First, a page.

Britain’s Foreign Secretary James Cleverly has summoned Iran’s top diplomat to condemn his country’s “abhorrent executions” at the weekend.
Mr Cleverly called on Tehran to cease its “brutal repression” of protesters who have for months taken to the streets of cities and towns across Iran after the death of Mahsa Amini. She fell into a coma and died in September following her arrest by Iran's morality police for not wearing her hijab correctly.
Mohammad Mahdi Karami and Seyyed Mohammad Hosseini were executed by the Iranian authorities at the weekend, prompting a further wave of international condemnation.
The two men were hanged after their appeals were quashed. They claimed they had been tortured into making false confessions that they had killed a member of the security forces during anti-government protests last year.
Mehdi Hosseini Matin, Iran’s most senior diplomat in the UK, was summoned by the Foreign Secretary on Monday after the latest killings.
“Today I have summoned the Iranian Chargé d’Affaires to condemn in the strongest possible terms the abhorrent executions we witnessed over the weekend,” Mr Cleverly said.
“The Iranian regime must end its campaign of brutal repression and start listening to the concerns of its people.”
Stephen Hickey, director for the Middle East and North Africa at the Foreign Office, held the meeting with Mr Matin and underlined the UK’s opposition to the death penalty.
The UN said the latest executions followed “unfair trials based on forced confessions”.
The men's deaths bring the number of protesters known to have been executed over the unrest to four.
The executions have sparked global outrage and prompted western governments to impose new sanctions against Tehran.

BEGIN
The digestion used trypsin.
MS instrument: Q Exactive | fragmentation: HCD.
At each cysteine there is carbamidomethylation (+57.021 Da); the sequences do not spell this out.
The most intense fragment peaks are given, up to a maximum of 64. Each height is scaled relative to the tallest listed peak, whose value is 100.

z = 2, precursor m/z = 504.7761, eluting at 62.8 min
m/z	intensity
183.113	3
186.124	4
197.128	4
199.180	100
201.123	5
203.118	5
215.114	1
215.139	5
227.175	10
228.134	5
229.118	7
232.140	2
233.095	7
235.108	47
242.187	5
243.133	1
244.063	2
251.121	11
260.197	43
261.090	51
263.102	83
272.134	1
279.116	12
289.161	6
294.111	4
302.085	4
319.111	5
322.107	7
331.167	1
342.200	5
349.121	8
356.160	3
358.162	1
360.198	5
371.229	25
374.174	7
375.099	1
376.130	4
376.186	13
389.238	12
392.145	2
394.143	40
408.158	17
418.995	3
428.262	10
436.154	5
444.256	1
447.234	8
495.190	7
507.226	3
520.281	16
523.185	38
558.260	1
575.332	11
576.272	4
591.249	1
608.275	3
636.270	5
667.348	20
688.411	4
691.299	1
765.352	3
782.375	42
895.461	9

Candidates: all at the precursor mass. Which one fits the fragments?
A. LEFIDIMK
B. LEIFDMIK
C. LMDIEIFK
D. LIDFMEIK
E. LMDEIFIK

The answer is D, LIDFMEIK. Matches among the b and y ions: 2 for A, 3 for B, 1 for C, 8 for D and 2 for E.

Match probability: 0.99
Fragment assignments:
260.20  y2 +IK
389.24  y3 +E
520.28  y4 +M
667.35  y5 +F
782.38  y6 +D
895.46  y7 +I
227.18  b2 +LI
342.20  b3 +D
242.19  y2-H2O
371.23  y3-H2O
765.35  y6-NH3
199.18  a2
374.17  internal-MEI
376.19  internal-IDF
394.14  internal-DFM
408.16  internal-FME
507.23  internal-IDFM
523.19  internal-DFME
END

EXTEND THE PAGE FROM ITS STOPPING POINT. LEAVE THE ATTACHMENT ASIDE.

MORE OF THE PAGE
The UK has imposed more than 40 human rights sanctions including on leading political, judicial and security officials in Iran, for their role in serious human rights violations.
Last week it was reported that Rishi Sunak's government was planning to designate Iran's Islamic Revolutionary Guard Corps a terrorist organisation.
Several European governments also summoned Iranian representatives on Monday.
“The Iranian charge d'affaires will be summoned today to the Ministry of Europe and Foreign Affairs to convey our firmest condemnation of these executions and the current repression in Iran,” France’s foreign ministry said.
German Foreign Minister Annalena Baerbock said Iran’s ambassador to Berlin had been summoned to her ministry “to make unmistakably clear that the brutal repression, the oppression and the terrorising of its own population as well as the most recent two executions will not remain without consequence”.
She said it was “key” that the EU’s member states remain united and not “close our eyes” to human rights violations in other nations.
“We must not be resigned but should make clear again and again that we stand by the people who want nothing but to live in freedom and security,” said Ms Baerbock.
German Chancellor Olaf Scholz called Saturday's executions “appalling” and urged Iran to stop carrying out the death penalty “and to release those arrested on false grounds”.
Norway's foreign ministry adopted a similar line by summoning Iran's ambassador for talks.
Anniken Huitfeldt, Norway’s Foreign Minister, took to Twitter to say the government “strongly condemns” the latest executions.
“We call on Iran to end the repression of human rights. Norway urges Iran to respond to protests with meaningful reform and to immediately halt executions”, she said.
Belgium, Denmark and the Netherlands announced similar moves.
The hangings in Karaj, a city west of Tehran, followed the executions of two other men — Mohsen Shekari and Majidreza Rahnavard — in December. They were convicted of separate attacks on security forces.